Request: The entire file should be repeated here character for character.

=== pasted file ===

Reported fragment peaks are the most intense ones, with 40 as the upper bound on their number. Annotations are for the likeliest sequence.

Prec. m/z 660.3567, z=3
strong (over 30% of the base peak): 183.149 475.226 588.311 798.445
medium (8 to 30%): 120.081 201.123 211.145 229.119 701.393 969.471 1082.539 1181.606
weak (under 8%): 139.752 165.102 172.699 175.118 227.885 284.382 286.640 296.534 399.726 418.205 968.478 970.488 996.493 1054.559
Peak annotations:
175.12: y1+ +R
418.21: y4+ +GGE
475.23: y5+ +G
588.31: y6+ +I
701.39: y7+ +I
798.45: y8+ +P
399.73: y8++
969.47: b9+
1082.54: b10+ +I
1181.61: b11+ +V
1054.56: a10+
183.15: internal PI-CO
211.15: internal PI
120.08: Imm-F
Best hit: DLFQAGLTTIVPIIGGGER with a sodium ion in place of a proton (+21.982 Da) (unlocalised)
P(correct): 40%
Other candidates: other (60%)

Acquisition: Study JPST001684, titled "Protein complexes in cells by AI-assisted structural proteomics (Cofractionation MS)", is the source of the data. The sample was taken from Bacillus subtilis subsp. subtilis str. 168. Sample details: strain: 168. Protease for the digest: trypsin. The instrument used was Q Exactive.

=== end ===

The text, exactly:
Reported fragment peaks are the most intense ones, with 40 as the upper bound on their number. Annotations are for the likeliest sequence.

Prec. m/z 660.3567, z=3
strong (over 30% of the base peak): 183.149 475.226 588.311 798.445
medium (8 to 30%): 120.081 201.123 211.145 229.119 701.393 969.471 1082.539 1181.606
weak (under 8%): 139.752 165.102 172.699 175.118 227.885 284.382 286.640 296.534 399.726 418.205 968.478 970.488 996.493 1054.559
Peak annotations:
175.12: y1+ +R
418.21: y4+ +GGE
475.23: y5+ +G
588.31: y6+ +I
701.39: y7+ +I
798.45: y8+ +P
399.73: y8++
969.47: b9+
1082.54: b10+ +I
1181.61: b11+ +V
1054.56: a10+
183.15: internal PI-CO
211.15: internal PI
120.08: Imm-F
Best hit: DLFQAGLTTIVPIIGGGER with a sodium ion in place of a proton (+21.982 Da) (unlocalised)
P(correct): 40%
Other candidates: other (60%)

Acquisition: Study JPST001684, titled "Protein complexes in cells by AI-assisted structural proteomics (Cofractionation MS)", is the source of the data. The sample was taken from Bacillus subtilis subsp. subtilis str. 168. Sample details: strain: 168. Protease for the digest: trypsin. The instrument used was Q Exactive.